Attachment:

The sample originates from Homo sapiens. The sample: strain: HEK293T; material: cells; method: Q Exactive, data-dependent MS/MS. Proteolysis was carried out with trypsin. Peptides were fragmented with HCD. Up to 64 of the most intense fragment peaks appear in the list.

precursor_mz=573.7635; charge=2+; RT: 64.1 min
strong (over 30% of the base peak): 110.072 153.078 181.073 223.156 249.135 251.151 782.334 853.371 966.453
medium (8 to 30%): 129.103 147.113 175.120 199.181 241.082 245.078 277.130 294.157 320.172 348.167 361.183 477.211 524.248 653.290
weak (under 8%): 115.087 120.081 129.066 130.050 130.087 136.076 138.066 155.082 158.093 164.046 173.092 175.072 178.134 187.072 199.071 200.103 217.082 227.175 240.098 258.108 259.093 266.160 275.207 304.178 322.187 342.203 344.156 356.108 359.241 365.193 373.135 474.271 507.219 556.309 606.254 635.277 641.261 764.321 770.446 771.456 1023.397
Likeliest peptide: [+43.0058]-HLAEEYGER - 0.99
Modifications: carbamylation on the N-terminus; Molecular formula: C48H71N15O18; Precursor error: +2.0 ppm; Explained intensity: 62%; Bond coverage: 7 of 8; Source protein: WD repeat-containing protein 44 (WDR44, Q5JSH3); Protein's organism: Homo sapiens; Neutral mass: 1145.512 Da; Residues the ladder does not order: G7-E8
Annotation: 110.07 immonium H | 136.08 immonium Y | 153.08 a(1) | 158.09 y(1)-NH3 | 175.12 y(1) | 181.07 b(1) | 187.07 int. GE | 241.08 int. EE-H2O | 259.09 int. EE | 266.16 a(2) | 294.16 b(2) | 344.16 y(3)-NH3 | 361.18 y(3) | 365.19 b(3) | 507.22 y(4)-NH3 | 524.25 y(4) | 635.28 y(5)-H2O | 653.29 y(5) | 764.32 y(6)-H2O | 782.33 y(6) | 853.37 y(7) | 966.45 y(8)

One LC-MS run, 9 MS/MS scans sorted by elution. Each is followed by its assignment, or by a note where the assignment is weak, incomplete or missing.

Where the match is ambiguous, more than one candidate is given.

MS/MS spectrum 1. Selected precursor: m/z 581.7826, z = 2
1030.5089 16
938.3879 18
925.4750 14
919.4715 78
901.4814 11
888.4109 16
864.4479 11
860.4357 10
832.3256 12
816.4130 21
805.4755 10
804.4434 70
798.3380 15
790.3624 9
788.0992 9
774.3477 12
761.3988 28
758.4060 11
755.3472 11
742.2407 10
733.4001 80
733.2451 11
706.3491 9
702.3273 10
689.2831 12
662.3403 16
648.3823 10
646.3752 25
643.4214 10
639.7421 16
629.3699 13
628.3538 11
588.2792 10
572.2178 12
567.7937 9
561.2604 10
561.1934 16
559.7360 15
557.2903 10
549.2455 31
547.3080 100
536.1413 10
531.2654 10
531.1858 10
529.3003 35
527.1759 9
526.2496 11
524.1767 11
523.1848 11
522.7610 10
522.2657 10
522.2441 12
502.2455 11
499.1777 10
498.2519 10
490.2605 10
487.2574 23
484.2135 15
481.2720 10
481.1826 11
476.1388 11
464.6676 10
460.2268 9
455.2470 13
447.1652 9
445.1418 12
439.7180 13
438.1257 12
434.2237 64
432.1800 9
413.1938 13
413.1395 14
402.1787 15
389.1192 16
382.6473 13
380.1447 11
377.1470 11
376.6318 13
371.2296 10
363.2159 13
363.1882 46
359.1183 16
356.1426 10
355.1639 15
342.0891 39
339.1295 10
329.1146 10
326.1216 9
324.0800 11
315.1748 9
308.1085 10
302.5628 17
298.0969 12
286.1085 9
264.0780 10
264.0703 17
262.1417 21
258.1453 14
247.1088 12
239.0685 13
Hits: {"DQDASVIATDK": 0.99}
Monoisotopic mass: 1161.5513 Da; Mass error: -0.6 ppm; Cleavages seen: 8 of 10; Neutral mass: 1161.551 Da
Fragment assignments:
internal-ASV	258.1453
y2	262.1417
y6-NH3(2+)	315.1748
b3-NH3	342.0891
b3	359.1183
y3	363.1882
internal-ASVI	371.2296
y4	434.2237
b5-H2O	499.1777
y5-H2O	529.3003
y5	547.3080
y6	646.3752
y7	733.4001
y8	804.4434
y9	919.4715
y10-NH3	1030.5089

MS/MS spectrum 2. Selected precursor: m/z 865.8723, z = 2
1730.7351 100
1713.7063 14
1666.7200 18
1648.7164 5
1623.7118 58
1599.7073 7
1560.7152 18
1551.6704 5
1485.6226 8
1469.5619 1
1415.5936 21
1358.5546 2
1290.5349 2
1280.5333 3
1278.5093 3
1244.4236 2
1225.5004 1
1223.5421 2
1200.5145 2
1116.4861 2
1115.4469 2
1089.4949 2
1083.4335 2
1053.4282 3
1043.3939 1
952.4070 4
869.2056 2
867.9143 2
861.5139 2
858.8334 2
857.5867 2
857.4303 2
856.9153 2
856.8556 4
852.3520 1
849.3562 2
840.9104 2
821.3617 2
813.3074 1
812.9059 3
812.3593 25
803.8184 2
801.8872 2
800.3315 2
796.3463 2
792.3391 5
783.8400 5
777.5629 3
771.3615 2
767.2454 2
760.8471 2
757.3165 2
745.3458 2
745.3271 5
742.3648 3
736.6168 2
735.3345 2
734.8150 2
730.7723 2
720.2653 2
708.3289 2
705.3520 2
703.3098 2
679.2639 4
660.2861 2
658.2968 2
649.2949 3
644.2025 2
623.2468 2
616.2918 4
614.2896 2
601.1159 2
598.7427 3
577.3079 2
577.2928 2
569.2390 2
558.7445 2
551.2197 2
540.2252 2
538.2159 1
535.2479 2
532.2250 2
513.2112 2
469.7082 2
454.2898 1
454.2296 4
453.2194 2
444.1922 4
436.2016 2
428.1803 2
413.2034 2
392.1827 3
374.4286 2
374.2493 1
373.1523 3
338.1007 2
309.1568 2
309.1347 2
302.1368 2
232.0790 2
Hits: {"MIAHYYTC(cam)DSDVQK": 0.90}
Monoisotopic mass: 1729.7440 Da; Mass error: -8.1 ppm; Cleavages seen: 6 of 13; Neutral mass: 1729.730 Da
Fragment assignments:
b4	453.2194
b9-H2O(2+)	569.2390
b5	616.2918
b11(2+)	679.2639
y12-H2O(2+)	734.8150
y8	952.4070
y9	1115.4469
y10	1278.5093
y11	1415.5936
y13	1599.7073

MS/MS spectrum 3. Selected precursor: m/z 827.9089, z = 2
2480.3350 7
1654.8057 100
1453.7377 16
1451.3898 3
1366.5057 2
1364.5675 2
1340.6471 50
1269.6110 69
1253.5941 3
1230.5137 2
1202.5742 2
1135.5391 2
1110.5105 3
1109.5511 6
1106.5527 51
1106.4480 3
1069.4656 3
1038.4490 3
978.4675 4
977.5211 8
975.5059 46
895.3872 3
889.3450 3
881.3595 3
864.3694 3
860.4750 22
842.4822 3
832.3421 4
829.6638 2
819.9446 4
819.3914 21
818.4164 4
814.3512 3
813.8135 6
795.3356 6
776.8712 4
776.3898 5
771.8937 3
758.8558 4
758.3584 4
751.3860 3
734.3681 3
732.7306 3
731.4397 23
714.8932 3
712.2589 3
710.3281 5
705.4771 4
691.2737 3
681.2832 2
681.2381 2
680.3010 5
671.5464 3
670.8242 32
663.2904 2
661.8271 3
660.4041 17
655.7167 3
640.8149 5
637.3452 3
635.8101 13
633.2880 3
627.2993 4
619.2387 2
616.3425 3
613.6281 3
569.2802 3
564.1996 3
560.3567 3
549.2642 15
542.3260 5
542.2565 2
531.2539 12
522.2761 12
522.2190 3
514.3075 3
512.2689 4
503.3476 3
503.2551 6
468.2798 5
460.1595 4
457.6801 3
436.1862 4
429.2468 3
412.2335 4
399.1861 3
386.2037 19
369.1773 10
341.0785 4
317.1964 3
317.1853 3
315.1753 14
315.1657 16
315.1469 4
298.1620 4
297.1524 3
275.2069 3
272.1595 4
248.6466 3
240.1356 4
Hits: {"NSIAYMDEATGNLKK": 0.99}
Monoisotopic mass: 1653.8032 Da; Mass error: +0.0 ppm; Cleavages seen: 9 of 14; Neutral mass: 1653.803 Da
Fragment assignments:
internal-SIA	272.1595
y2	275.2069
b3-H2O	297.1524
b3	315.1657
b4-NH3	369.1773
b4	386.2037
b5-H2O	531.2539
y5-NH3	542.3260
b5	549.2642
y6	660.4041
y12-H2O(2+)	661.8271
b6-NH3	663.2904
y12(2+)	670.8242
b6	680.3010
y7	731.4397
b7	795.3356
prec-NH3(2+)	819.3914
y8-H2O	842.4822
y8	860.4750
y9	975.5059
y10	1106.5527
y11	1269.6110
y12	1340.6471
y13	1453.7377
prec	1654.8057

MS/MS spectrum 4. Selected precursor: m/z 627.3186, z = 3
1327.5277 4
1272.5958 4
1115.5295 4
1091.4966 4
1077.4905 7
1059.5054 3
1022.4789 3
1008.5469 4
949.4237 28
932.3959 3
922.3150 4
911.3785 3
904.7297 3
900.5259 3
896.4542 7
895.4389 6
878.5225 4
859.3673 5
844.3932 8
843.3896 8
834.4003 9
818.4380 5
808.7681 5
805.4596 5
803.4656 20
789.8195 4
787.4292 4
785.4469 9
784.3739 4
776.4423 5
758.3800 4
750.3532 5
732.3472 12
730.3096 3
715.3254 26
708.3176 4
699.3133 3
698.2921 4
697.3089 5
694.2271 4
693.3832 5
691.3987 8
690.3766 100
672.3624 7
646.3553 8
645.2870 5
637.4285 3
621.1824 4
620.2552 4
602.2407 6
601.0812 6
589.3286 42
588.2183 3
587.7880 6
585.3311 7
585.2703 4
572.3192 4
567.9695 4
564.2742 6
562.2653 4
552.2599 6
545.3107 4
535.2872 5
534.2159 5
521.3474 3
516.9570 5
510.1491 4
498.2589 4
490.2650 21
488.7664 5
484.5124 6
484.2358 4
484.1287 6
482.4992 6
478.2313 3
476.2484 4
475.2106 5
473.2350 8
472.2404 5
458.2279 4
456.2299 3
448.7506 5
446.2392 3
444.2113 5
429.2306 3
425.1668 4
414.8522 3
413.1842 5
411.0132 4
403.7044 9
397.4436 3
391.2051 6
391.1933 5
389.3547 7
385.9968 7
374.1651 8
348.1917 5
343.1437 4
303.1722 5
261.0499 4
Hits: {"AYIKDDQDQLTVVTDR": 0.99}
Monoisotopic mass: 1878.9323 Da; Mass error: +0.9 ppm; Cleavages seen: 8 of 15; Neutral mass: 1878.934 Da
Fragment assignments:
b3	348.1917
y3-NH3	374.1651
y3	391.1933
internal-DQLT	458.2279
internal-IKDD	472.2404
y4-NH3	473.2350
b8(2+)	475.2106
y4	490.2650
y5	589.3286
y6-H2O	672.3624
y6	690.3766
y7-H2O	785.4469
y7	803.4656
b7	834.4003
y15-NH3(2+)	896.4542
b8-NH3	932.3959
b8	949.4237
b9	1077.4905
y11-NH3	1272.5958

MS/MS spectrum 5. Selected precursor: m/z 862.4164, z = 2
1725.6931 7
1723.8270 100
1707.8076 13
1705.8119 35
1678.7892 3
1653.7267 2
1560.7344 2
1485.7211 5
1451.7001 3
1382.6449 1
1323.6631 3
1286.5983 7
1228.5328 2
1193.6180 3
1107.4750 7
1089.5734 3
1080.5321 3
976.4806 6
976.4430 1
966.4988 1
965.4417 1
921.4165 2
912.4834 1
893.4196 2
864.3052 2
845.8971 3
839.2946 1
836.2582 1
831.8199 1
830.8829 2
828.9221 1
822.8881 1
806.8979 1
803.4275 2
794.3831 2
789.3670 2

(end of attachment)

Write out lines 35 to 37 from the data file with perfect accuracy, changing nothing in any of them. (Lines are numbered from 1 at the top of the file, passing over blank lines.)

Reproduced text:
702.3273 10
689.2831 12
662.3403 16